I’ve increased the passages from 1 square to 2 squares to make it less narrow. Narrow could be interesting for specific claustrophobic encounters.. Secondly I moved the opening to the cave from the first cellar room to the second. In my encounter I allowed the dice to spawn new goblins coming from room 3 and move up to room 2 to stress the player in their combat a little. Having the hole there served more as a distraction at this point.

Finally I also added a stream to the natural cave for the goblins to find some water…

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Sadly the play test encounter resulted in the party fleeing the cellar… I will have to work on the balancing of the encounter.

Stay tuned…

The Murky Cellar

I now have the Murky Cellar mapped out for the Forest ruin that I plan to run later this week as part of an introduction to Pathfinder RPG. I wanted an easy low fantasy combat encounter to run where I could introduce gradual challenge to test out the rules for me and for my players. I was really not impressed with the scenario that comes with the Pathfinder Beginner Box… mixed monsters, way too much treasure and magic items. I prefer the players not being able to upgrade their gear after the first encounter to max.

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Building the cellar using Dungeon Tiles. Minis are from Pathfinder and the Swedish RPG – Drakar och Demoner.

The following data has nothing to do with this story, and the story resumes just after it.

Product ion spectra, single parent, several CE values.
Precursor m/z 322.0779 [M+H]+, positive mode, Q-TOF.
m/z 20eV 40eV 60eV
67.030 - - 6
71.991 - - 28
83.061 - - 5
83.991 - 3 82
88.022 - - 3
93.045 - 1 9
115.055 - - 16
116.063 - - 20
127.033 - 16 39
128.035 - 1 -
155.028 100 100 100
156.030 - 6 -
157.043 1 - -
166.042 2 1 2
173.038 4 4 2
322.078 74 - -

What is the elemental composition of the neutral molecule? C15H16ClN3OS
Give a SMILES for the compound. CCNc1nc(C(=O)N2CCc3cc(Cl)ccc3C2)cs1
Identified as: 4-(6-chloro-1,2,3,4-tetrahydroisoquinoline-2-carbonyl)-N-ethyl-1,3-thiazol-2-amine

I originally drew it on regular grid paper and then did some slight editing in GIMP. Not 100% happy with the results. I want it to feel a little bit cleaner and perhaps work out a better method for adding grids to the dungeon.

When I mapped out the cellar using Dungeon Tiles, I realised that I’ve drawn the corridors and rooms slightly too narrow. I prefer to have at least the corridors two grids wide unless making a special nasty passage.

The Murky Cellar essentially consists of three different regions. The first original cellar, inhabited by goblins. A natural cave system that connects into the cellar in the south; and finally a crypt section where the family buried their dead and carried out a little bit of experimentation…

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The Murky Cellar –  I will redraw the map with wider corridors and slightly larger rooms.

I’ll be running the encounter with my group and post the full encounter with room descriptions and theme shortly after on the blog…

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Dungeon Tiles to bring the cellar alive.

Meanwhile – let me know what you think and feel free to leave comments, suggestions and ideas in the comments below.

Dungeonstone for 3D terrain?